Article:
The Johnny Rogers Show – Buddy & Beyond, the History of Rock ‘n Roll
November 12, 2019
11:00 a.m. – Tickets $25
An encore performance for the most-requested returning show from last year, Johnny Rogers pays tribute to such artist as Buddy Holly, Elvis, Roy Orbison, Jerry Lee Lewis, and many more, bringing yesteryear's music and history of Rock 'n' Roll to life. Johnny captures the spirit, freewheeling excitement and thrilling sounds of an era.
Sponsored by Chicago Dough Company
About Johnny Rogers
Johnny Rogers was born in Jackson, Tennessee to parents who were born in the southern states of Kentucky and Tennessee. His father was a radio personality in the late '40s and early '50s, who crossed paths with some of the biggest legends of music history: Elvis, Johnny Cash, Hank Williams Sr., George Jones, Lefty Frizzell, Marty Robbins, and Conway Twitty, to mention a few.
When he was very young his father gave him his first guitar. He had no interest in playing until he heard Buddy Holly for the first time. The song was Rave On. He said it was like someone or something turned a switch on inside of him. From that moment on he knew what he wanted to be in life and that was someone like Buddy. His father showed him a few basic chords. That was all he needed to get started playing.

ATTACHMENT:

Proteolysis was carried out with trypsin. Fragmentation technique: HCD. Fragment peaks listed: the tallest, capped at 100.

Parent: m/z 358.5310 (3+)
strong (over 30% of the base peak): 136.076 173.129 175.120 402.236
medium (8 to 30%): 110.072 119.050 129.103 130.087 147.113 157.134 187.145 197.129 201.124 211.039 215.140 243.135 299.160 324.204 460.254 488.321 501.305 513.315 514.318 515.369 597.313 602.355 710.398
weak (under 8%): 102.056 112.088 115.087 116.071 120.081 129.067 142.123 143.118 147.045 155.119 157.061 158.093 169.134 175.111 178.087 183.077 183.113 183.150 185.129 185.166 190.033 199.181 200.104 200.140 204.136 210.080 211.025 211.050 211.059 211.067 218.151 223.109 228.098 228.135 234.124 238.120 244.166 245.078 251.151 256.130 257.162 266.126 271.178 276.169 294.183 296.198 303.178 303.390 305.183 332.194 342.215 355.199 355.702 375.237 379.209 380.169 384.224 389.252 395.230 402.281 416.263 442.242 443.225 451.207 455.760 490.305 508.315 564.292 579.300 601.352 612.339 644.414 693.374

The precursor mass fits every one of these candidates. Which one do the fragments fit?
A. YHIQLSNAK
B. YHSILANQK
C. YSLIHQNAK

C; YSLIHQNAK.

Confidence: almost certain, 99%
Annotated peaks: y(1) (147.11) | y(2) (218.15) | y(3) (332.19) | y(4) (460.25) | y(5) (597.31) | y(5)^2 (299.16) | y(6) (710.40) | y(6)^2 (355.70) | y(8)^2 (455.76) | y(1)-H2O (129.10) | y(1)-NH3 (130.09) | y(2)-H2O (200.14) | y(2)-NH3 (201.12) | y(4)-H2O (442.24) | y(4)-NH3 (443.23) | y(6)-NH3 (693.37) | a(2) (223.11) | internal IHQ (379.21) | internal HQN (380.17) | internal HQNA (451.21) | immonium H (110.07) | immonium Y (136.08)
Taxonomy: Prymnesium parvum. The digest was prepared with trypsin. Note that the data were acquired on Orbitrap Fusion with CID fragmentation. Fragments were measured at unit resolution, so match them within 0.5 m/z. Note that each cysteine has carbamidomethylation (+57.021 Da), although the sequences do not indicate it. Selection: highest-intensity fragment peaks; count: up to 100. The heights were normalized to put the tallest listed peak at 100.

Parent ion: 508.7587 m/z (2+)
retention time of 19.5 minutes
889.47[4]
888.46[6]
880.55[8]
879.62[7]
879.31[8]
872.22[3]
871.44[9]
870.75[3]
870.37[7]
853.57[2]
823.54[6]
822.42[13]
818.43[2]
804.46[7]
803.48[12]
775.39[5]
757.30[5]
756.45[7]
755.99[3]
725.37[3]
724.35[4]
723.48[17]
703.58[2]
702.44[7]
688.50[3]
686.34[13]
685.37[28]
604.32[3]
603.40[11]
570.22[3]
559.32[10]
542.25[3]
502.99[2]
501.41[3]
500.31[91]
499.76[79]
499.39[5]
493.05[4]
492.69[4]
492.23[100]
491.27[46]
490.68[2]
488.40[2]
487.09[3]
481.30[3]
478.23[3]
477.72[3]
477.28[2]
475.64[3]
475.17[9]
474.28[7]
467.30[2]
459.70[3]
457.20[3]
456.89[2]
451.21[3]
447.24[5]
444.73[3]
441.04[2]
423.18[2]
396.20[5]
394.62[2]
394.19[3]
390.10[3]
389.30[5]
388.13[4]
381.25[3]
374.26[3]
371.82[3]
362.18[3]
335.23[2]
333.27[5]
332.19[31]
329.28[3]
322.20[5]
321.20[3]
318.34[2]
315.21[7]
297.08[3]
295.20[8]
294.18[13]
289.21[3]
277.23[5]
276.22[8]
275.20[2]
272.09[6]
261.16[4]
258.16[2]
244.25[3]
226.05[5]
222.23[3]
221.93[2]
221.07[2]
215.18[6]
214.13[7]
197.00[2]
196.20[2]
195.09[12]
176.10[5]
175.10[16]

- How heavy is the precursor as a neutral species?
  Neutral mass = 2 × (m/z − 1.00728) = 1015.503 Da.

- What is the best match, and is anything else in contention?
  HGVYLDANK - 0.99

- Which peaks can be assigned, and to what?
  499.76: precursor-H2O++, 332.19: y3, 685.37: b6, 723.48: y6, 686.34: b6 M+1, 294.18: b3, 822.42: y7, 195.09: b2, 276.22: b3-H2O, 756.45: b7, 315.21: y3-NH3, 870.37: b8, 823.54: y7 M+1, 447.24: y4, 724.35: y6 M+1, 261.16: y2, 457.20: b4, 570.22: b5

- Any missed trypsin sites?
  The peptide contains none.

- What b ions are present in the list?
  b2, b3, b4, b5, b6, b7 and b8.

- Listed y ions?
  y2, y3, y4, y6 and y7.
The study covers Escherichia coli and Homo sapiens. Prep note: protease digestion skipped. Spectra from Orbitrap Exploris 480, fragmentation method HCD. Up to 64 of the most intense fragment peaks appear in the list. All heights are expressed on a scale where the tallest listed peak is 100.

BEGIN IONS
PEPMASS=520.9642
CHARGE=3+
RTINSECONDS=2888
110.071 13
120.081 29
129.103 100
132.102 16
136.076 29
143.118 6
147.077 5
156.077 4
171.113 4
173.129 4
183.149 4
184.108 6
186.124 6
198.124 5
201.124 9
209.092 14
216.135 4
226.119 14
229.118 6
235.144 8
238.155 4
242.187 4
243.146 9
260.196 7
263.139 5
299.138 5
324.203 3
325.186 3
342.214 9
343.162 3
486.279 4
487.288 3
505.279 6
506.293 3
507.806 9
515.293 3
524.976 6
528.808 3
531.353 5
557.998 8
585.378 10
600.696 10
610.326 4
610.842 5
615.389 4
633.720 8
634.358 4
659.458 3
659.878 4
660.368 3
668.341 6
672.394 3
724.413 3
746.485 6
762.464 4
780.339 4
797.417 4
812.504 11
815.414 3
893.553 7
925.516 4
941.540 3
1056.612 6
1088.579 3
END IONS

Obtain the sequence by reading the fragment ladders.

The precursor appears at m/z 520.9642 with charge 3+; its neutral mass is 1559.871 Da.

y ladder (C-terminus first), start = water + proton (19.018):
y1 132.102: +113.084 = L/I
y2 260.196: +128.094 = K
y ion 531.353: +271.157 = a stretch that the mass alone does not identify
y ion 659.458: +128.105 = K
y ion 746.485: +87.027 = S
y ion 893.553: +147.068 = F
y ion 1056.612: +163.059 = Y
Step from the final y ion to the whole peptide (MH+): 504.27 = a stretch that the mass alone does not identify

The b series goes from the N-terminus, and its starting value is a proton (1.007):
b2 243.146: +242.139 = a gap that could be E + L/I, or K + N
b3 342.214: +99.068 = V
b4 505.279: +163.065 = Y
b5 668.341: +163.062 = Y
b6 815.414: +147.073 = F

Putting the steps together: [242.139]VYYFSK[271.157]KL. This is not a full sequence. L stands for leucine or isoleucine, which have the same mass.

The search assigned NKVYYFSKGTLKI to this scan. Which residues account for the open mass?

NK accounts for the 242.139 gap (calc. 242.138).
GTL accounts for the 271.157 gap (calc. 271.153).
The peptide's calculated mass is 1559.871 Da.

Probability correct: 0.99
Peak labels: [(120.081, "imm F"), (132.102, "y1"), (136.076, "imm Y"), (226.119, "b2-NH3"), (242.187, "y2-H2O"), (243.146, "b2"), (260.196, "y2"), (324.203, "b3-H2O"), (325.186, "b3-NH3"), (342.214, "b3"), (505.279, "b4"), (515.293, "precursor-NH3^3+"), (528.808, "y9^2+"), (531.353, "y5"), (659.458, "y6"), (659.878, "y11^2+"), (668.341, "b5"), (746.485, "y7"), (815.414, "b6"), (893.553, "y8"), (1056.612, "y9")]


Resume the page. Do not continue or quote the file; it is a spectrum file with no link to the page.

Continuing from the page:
While Johnny was in high school, he tried starting his own band, but finding kids his own age with the same taste in music seemed to be impossible. So, he began to look for older guys that grew up listening to the music. He started sneaking into the honky-tonks with his father’s help and a fake ID. But he wasn't there to drink he was there to learn about becoming an entertainer.
Johnny's father was very good friends with a Chicago honky-tonk legend by the name of Jimmy Nichols. Johnny's father had given Jimmy his start in the late '50s and now Jimmy would return the favor. Johnny started playing lead guitar for Jimmy Nichols at the age of 15. He was self-taught and learned all styles of music. Johnny made his debut on stage at the Off-Broadway Lounge. Immediately he was a big draw. People would come from miles around to see the kid with horn-rim glasses and lightning guitar licks. Johnny continued playing guitar for the Chicago legend until he was 21 and it was time to start his own band and his own show.